Good teeth remain strong and healthy for many years as long as the enamel on them is not damaged. If the enamel is cracked or destroyed, the much softer dentine gets exposed. The tooth will then decay rapidly. These areas of decay are called dental caries.
A tooth can be repaired by drilling out the damaged and decayed parts. The hole is then filled to seal the enamel layer again. If this is impossible the whole tooth must be removed because the decay could spread into the jaw bone.
Enamel is destroyed by acids, and this is the cause of dental caries. This may puzzle you. You don’t eat many things which contain acids, so where do they come from?
There are millions of bacteria living in your mouth. On their own they are harmless. They are found in the mouths of even the healthiest people. These bacteria combine with saliva to form an invisible material called plaque. Plaque will cover up the enamel on your teeth, if you let it, especially near the gum line and between the teeth. Like all living things, these bacteria must feed. They feed on sugar, and produce waste which contains acid. It is this acid which dissolves the enamel.
Categories: Teeth Diseases acid, bacteria, blood vessels, cusps, decayed teeth, dental caries, dentine, enamel, good teeth, nerves, plaque, pulp, teeth, tooth
There are several stages of teeth growth.
The teeth of a new-born baby grow inside the gums and jaws, though they are not visible. The baby starts teething at the age of about six months when the first tooth erupts through the gum.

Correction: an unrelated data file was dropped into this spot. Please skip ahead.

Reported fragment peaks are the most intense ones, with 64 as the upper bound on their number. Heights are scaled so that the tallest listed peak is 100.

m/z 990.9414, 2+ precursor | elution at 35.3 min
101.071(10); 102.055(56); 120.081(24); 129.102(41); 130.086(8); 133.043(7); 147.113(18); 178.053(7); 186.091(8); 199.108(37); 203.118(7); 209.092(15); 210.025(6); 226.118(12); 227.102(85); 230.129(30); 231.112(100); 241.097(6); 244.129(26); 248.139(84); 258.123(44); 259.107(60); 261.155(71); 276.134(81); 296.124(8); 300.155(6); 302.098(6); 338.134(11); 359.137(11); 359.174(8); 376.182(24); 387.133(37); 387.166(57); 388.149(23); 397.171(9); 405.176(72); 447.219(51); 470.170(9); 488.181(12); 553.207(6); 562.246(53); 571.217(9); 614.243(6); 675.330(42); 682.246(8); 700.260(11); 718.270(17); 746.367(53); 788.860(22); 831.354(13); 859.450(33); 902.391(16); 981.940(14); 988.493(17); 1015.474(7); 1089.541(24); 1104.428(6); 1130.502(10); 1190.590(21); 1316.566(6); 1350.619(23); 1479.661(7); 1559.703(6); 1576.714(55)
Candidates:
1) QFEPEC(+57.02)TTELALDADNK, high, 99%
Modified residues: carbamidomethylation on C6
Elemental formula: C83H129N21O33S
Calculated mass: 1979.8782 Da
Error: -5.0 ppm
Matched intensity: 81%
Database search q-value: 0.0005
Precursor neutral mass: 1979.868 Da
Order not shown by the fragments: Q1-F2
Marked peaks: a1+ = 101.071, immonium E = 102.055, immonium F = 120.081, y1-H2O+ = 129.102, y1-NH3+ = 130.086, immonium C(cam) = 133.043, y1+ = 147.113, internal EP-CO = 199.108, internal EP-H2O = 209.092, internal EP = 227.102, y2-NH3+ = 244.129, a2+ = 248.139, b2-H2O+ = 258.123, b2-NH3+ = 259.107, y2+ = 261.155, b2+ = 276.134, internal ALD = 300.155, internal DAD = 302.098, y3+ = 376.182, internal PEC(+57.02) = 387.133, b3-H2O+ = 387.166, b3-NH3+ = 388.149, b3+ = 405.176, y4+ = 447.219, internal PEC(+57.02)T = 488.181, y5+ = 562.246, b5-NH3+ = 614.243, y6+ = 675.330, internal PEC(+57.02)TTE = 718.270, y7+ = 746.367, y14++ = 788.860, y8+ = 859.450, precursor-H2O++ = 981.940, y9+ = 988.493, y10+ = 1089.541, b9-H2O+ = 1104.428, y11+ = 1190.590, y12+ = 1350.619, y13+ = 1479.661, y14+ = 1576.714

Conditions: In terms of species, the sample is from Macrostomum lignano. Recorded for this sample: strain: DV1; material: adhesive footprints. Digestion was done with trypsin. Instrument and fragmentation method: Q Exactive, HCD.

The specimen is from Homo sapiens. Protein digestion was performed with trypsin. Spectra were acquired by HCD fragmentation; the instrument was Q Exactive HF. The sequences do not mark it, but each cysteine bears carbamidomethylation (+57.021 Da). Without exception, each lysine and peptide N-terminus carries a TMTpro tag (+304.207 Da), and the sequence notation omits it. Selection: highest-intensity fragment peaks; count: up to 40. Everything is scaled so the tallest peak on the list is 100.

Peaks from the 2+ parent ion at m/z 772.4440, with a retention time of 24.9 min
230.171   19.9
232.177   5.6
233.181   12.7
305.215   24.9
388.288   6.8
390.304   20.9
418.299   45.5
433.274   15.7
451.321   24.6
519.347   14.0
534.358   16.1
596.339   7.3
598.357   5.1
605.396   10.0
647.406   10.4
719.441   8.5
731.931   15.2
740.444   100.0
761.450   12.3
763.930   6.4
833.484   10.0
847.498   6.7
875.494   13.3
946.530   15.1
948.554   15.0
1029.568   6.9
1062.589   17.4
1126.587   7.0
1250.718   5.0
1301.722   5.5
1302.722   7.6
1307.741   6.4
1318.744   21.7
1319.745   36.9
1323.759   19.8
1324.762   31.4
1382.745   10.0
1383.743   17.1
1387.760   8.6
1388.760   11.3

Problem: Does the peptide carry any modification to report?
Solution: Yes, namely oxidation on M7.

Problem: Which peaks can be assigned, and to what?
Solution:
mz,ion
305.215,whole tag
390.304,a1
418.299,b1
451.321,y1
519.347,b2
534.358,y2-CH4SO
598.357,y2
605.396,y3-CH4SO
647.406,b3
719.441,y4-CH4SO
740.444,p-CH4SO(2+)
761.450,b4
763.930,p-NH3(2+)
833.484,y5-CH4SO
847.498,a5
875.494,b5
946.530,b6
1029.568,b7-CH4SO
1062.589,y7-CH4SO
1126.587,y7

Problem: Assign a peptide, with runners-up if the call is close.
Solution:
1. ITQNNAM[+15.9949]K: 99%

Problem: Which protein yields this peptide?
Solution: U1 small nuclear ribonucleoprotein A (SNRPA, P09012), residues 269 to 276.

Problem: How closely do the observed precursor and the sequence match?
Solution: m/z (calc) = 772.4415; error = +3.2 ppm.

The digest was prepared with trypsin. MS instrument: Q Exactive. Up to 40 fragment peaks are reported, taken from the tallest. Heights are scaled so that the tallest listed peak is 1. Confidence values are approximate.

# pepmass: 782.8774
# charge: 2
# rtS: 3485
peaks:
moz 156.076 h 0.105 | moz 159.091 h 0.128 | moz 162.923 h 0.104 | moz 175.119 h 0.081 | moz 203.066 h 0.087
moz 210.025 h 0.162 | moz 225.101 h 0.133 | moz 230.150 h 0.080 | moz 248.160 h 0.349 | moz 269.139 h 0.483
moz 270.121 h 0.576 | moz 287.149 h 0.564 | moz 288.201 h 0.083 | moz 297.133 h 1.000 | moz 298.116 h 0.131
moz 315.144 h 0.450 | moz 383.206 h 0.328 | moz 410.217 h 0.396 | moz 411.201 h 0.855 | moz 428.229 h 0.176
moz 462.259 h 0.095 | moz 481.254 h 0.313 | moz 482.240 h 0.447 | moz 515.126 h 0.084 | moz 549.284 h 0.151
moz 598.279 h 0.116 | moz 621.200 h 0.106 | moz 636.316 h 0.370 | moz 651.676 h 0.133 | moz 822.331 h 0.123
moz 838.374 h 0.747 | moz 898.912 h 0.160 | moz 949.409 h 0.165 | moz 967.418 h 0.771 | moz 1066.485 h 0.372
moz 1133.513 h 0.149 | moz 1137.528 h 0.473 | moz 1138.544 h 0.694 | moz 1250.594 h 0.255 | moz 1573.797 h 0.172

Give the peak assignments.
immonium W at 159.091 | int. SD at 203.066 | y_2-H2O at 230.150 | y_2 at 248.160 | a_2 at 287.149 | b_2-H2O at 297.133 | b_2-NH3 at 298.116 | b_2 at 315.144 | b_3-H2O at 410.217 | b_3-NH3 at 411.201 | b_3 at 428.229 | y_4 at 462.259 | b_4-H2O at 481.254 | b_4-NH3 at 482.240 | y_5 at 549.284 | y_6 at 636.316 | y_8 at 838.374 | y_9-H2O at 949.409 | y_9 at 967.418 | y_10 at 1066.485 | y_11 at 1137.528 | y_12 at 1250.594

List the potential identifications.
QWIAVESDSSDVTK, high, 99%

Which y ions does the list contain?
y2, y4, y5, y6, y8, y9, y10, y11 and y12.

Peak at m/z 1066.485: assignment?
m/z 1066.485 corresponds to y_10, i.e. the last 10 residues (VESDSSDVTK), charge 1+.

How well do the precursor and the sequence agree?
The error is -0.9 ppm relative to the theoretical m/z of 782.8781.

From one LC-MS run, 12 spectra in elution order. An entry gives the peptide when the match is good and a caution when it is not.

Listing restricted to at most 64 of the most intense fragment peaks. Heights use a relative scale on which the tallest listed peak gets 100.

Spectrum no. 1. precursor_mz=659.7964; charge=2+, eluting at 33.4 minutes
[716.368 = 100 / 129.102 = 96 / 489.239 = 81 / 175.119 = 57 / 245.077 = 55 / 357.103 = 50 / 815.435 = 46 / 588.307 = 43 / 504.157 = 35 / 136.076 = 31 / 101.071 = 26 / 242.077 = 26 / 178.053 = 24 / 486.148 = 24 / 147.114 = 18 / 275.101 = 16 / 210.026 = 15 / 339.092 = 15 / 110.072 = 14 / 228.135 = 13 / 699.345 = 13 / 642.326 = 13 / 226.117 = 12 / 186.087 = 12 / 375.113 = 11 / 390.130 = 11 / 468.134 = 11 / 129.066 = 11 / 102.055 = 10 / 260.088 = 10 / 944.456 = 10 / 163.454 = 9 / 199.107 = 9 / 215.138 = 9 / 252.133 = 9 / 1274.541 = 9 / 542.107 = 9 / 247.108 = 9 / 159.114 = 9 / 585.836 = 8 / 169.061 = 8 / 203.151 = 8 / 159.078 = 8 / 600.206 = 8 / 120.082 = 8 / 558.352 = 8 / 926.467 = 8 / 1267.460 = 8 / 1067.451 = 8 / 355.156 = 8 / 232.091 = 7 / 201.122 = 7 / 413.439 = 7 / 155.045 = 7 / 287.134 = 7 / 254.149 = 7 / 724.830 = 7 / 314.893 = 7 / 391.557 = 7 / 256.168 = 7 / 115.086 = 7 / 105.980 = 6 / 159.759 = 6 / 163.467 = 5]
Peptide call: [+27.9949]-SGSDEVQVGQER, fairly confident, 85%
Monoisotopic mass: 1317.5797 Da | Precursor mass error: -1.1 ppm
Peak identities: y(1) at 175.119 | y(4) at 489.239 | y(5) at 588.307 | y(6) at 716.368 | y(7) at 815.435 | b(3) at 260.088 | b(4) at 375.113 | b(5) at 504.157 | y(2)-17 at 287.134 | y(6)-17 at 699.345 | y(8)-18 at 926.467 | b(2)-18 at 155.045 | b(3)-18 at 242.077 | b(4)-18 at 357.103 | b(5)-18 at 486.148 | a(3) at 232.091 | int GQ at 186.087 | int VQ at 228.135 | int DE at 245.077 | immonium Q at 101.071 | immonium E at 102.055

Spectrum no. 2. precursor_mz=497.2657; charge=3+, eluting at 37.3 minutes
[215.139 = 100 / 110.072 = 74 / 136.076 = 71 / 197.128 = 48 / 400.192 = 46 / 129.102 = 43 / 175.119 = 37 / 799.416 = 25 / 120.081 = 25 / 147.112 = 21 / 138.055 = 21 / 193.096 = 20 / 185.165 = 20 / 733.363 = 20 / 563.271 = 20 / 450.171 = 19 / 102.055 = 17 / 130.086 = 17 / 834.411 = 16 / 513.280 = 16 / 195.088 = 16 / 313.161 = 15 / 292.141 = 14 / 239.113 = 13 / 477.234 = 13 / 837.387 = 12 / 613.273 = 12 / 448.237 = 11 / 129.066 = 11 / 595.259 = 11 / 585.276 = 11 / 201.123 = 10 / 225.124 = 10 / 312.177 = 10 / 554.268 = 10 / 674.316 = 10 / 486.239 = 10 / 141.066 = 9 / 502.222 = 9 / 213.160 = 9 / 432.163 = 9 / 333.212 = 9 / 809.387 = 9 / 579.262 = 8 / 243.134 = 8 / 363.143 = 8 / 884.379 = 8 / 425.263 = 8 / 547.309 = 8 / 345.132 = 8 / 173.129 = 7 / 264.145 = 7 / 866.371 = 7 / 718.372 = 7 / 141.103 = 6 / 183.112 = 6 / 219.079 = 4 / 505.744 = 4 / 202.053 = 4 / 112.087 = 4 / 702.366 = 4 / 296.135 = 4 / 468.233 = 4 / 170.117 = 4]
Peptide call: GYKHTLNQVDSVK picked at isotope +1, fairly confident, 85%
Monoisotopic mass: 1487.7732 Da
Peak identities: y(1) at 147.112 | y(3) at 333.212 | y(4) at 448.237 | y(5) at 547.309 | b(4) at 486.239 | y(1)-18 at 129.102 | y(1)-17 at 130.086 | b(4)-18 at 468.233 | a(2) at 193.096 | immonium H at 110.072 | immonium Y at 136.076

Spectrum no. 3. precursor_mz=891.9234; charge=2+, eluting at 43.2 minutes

In most children, by the age of three, all twenty of the deciduous teeth will have erupted. These teeth are sometimes called baby teeth or milk teeth.
The child’s jaw goes on growing while the deciduous teeth do not. If the deciduous teeth stayed in place they would be far too small for an adult. This is the reason why they are replaced by the larger permanent teeth. The change begins at about the age of six. The permanent teeth grow up under the deciduous teeth. The roots of the deciduous teeth dissolve and the crowns become loose. Finally the crowns drop out. Then the permanent teeth erupt in their place.
By the age of thirteen or fourteen, twenty-eight of the permanent teeth have normally erupted. The four remaining molars usually erupt between the ages of seventeen and twenty-one. These are called the wisdom teeth.
We can ask ourselves a question whether we could really we manage without teeth and why we need them.
The answer seems to be pretty obvious – yes, we do. Most of us enjoy eating, but would we enjoy it as much if our teeth were loose, painful or missing? You will find it uncomfortable to eat. A healthy diet contains many foods which must be broken up into small pieces before they can be swallowed. And now just imagine how many foods you could still eat easily even if you had no teeth. Not so many, right?
When we speak, the tongue touches the teeth to help make some sounds. With no teeth you will definitely find it difficult to speak properly. Just make a list of words which are pronounced with the tongue against the teeth.
Let alone the esthetic aspect. Beautiful and healthy teeth are always appealing. You may find yourself embarrassed while smiling. You may also be ashamed to open your mouth to laugh.
Your teeth should last as long as you do, if you take care of them. If you do not look after them, you may suffer from painful toothache and gum disease.
According to statistics only eleven in every hundred teenagers have no filled or decayed teeth.
Also one third of all people over the age of 16 had lost all of their natural teeth.
Therefore, everyone should know how to take care of his teeth. We should know how teeth grow and what they are made of, what can go wrong with them and how to prevent dental problems.